Performance-makers need two things: space and time. These are so basic, so universally required that they become paradoxically difficult to provide. How do you decide who gets the space and when? How do you determine “success” when you are providing tools for process? It is so difficult to define the metrics that most resource-providers simply give up. It is too complex to provide these basic needs, because they are required by every performance-maker. It is too tricky to determine how best to dole them out. Instead, energy gets funnelled into project-specific programs that are packaged with built-in filters and built-in metrics.
This isn’t working. It means that it’s nearly impossible for artists to get direct resources of any kind to simply make work, especially work that is research-based and not necessarily leading directly to a presentation. This in turn means that innovation often gets starved out. Yes, there are a handful of organizations which provide space to artists (usually through some sort of application-based program), and there are a few more organizations which provide spaces at relatively low costs. Yes, these exist, but there are not nearly enough.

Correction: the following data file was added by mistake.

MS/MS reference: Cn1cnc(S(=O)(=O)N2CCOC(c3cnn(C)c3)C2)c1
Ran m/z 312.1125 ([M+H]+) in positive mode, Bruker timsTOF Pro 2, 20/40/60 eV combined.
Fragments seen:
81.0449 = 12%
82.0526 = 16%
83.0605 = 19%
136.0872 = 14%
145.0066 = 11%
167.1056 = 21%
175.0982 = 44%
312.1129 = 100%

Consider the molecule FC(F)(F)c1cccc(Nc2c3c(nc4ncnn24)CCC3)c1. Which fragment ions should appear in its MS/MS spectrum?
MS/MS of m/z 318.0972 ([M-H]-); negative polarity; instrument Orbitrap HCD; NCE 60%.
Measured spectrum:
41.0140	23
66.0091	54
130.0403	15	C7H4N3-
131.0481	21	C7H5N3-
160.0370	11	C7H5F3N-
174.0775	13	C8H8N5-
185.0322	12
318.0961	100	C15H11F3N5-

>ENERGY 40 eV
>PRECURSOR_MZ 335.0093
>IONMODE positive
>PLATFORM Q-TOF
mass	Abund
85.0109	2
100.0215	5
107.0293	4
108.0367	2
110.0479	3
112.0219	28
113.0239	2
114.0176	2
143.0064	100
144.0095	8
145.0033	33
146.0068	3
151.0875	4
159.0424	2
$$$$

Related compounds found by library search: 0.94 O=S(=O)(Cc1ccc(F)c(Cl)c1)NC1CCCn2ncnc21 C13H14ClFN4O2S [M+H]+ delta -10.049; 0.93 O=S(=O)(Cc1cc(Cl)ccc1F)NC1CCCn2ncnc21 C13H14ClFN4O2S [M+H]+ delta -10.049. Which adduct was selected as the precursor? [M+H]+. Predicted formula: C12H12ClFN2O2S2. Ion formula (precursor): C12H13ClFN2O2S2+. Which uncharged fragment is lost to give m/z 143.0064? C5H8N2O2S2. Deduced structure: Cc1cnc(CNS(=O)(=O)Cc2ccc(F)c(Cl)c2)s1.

In order for the performing arts to survive and thrive in NYC, we don’t need more performance spaces. We don’t need more festivals. We don’t need more awards. We need more rehearsal space. Tons of it. Loads of it. So much space that you can’t swing a dead cat without hitting it. So much space that you can rehearse within walking distance of your apartment at any time of the day or night. So much space that you can create like it’s 1979, (i.e. in your living room).
Let’s start with space, and then we can tackle time, (which, as we all know, is money.)